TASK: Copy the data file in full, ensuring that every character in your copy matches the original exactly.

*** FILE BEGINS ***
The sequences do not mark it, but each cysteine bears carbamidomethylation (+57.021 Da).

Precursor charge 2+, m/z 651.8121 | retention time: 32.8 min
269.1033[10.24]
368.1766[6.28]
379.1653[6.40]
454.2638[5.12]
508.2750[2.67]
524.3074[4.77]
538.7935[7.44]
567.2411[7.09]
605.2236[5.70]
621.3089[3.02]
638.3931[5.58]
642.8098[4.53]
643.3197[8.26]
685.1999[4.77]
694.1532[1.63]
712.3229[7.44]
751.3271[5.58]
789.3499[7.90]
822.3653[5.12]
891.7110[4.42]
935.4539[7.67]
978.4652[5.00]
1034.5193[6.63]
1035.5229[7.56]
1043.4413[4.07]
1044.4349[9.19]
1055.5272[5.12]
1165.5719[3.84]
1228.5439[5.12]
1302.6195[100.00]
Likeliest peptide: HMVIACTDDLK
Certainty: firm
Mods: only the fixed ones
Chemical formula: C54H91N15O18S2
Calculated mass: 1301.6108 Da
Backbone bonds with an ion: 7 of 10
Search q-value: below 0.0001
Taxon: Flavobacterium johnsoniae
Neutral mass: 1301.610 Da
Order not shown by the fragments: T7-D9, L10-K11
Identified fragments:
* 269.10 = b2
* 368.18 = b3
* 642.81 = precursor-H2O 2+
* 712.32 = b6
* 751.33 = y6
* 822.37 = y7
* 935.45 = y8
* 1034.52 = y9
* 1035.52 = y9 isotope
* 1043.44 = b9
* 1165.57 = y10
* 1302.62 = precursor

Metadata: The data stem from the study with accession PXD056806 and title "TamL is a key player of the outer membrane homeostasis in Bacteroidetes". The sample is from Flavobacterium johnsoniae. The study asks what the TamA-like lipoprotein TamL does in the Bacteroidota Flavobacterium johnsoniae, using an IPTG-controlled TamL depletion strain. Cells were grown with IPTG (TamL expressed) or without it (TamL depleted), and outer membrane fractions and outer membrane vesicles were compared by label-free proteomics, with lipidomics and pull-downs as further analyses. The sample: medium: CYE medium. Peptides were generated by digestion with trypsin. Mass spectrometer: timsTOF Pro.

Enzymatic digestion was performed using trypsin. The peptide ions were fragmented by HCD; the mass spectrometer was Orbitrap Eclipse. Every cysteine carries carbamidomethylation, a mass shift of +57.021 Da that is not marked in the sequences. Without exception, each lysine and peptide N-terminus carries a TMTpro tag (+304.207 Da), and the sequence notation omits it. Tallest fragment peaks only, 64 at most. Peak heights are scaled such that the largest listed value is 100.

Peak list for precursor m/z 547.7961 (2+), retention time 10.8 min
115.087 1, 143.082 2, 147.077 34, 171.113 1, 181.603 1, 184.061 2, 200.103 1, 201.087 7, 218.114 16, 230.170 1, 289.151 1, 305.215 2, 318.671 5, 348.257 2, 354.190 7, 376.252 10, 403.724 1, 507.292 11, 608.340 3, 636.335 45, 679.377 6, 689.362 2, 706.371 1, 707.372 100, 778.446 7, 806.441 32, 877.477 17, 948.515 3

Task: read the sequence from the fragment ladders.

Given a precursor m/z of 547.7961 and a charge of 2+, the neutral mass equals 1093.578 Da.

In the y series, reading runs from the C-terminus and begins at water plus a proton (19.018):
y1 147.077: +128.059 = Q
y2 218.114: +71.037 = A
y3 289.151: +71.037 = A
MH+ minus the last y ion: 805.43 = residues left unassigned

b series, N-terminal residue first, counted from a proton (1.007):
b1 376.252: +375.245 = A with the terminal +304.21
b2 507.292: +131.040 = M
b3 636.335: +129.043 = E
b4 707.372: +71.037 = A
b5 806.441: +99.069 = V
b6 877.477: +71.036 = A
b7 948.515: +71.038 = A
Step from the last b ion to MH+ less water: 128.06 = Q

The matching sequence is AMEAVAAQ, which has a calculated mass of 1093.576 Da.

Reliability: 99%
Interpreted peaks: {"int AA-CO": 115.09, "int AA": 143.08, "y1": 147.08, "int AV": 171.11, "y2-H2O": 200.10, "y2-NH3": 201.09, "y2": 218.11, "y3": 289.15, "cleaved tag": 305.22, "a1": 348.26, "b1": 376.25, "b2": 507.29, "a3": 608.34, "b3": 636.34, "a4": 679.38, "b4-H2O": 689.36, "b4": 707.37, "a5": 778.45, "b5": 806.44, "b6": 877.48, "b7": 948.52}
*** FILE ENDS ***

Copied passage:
The sequences do not mark it, but each cysteine bears carbamidomethylation (+57.021 Da).

Precursor charge 2+, m/z 651.8121 | retention time: 32.8 min
269.1033[10.24]
368.1766[6.28]
379.1653[6.40]
454.2638[5.12]
508.2750[2.67]
524.3074[4.77]
538.7935[7.44]
567.2411[7.09]
605.2236[5.70]
621.3089[3.02]
638.3931[5.58]
642.8098[4.53]
643.3197[8.26]
685.1999[4.77]
694.1532[1.63]
712.3229[7.44]
751.3271[5.58]
789.3499[7.90]
822.3653[5.12]
891.7110[4.42]
935.4539[7.67]
978.4652[5.00]
1034.5193[6.63]
1035.5229[7.56]
1043.4413[4.07]
1044.4349[9.19]
1055.5272[5.12]
1165.5719[3.84]
1228.5439[5.12]
1302.6195[100.00]
Likeliest peptide: HMVIACTDDLK
Certainty: firm
Mods: only the fixed ones
Chemical formula: C54H91N15O18S2
Calculated mass: 1301.6108 Da
Backbone bonds with an ion: 7 of 10
Search q-value: below 0.0001
Taxon: Flavobacterium johnsoniae
Neutral mass: 1301.610 Da
Order not shown by the fragments: T7-D9, L10-K11
Identified fragments:
* 269.10 = b2
* 368.18 = b3
* 642.81 = precursor-H2O 2+
* 712.32 = b6
* 751.33 = y6
* 822.37 = y7
* 935.45 = y8
* 1034.52 = y9
* 1035.52 = y9 isotope
* 1043.44 = b9
* 1165.57 = y10
* 1302.62 = precursor

Metadata: The data stem from the study with accession PXD056806 and title "TamL is a key player of the outer membrane homeostasis in Bacteroidetes". The sample is from Flavobacterium johnsoniae. The study asks what the TamA-like lipoprotein TamL does in the Bacteroidota Flavobacterium johnsoniae, using an IPTG-controlled TamL depletion strain. Cells were grown with IPTG (TamL expressed) or without it (TamL depleted), and outer membrane fractions and outer membrane vesicles were compared by label-free proteomics, with lipidomics and pull-downs as further analyses. The sample: medium: CYE medium. Peptides were generated by digestion with trypsin. Mass spectrometer: timsTOF Pro.

Enzymatic digestion was performed using trypsin. The peptide ions were fragmented by HCD; the mass spectrometer was Orbitrap Eclipse. Every cysteine carries carbamidomethylation, a mass shift of +57.021 Da that is not marked in the sequences. Without exception, each lysine and peptide N-terminus carries a TMTpro tag (+304.207 Da), and the sequence notation omits it. Tallest fragment peaks only, 64 at most. Peak heights are scaled such that the largest listed value is 100.

Peak list for precursor m/z 547.7961 (2+), retention time 10.8 min
115.087 1, 143.082 2, 147.077 34, 171.113 1, 181.603 1, 184.061 2, 200.103 1, 201.087 7, 218.114 16, 230.170 1, 289.151 1, 305.215 2, 318.671 5, 348.257 2, 354.190 7, 376.252 10, 403.724 1, 507.292 11, 608.340 3, 636.335 45, 679.377 6, 689.362 2, 706.371 1, 707.372 100, 778.446 7, 806.441 32, 877.477 17, 948.515 3

Task: read the sequence from the fragment ladders.

Given a precursor m/z of 547.7961 and a charge of 2+, the neutral mass equals 1093.578 Da.

In the y series, reading runs from the C-terminus and begins at water plus a proton (19.018):
y1 147.077: +128.059 = Q
y2 218.114: +71.037 = A
y3 289.151: +71.037 = A
MH+ minus the last y ion: 805.43 = residues left unassigned

b series, N-terminal residue first, counted from a proton (1.007):
b1 376.252: +375.245 = A with the terminal +304.21
b2 507.292: +131.040 = M
b3 636.335: +129.043 = E
b4 707.372: +71.037 = A
b5 806.441: +99.069 = V
b6 877.477: +71.036 = A
b7 948.515: +71.038 = A
Step from the last b ion to MH+ less water: 128.06 = Q

The matching sequence is AMEAVAAQ, which has a calculated mass of 1093.576 Da.

Reliability: 99%
Interpreted peaks: {"int AA-CO": 115.09, "int AA": 143.08, "y1": 147.08, "int AV": 171.11, "y2-H2O": 200.10, "y2-NH3": 201.09, "y2": 218.11, "y3": 289.15, "cleaved tag": 305.22, "a1": 348.26, "b1": 376.25, "b2": 507.29, "a3": 608.34, "b3": 636.34, "a4": 679.38, "b4-H2O": 689.36, "b4": 707.37, "a5": 778.45, "b5": 806.44, "b6": 877.48, "b7": 948.52}